Outlook If you were wondering why Royal Bank of Scotland's settlement with regulators over its role in the Libor fixing scandal was taking so long to finalise, a little light has been shed on the matter.
The US Department of Justice now apparently wants the company, or at least one of its subsidiaries out in Asia where misdeeds took place, to plead guilty to some sort of criminal charge.
The DoJ has been facing some rather sharp criticism for letting banks like UBS and HSBC get off too lightly when it comes to this sort of thing. If they were prosecuted properly they might be banned.
But just as these banks were too big to fail, they are too big to ban. Shutting megabanks that do bad things out of the US could prove catastrophic for the world's financial system. Again the folly of allowing these institutions to grow to their great size and power is demonstrated.
Hence the idea forcing Royal Bank of Scotland to assume the position with a guilty plea.
Spanking a relatively small Asian subsidiary of the bank (as happened with UBS) will provide the Department of Justice with a handy trophy and some ammo with which to fight its critics. Look, see, we are doing our jobs. When we answer the phone by barking out "justice" we really mean it. Honest.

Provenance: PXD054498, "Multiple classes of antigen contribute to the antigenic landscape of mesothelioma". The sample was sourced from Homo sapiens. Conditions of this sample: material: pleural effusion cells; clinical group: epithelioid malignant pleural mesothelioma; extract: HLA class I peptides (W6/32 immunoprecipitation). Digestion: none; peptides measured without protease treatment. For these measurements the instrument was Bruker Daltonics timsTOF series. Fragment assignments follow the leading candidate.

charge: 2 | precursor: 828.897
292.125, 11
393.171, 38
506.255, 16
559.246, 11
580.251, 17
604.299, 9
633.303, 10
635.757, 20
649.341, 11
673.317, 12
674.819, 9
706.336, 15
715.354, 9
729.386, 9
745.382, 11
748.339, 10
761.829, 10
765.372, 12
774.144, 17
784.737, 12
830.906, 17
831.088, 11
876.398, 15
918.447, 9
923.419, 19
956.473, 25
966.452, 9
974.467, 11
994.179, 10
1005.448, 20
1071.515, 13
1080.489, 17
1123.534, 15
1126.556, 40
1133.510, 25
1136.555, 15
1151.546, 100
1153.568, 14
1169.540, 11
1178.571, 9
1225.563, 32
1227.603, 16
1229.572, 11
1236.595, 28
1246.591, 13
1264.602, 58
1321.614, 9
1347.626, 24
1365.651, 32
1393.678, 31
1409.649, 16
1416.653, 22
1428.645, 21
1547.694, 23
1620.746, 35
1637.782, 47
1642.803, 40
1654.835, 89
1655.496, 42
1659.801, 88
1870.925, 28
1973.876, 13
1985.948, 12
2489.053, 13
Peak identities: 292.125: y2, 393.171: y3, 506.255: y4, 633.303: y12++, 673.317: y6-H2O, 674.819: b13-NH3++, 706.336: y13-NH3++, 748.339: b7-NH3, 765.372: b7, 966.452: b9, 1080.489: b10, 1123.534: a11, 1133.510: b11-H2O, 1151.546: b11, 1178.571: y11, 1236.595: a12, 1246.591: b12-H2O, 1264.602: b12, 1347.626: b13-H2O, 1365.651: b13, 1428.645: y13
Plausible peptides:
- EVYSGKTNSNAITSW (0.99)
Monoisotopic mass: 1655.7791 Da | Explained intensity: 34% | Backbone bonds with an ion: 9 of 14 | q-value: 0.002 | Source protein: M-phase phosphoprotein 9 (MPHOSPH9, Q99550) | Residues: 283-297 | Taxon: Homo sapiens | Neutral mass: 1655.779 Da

You can understand why RBS might be very reluctant to play ball. While the figures keep changing (£500m is the current best guess) for its fine, the scale of wrongdoing will probably make RBS look more like Barclays than UBS, where attempts to fix Libor were taking place among a much larger group of traders.
But Barclays settled early, helped the DoJ, and thus managed to escape having to plead guilty to anything. So it actually got off relatively lightly – and now it seems that Barclays did get an advantage from going first – when compared to RBS.
The problem for RBS is this: If it does plead guilty – and the DoJ usually gets its way – it could leave the bank in deep water when it comes to an avalanche of civil litigation, the cost of which could be frighteningly large.
Large enough to threaten RBS's financial stability? Probably not. But here's the thing. No one knows for sure. The British Government, which oversees taxpayers' controlling stake in this bank, has good reason to be nervous.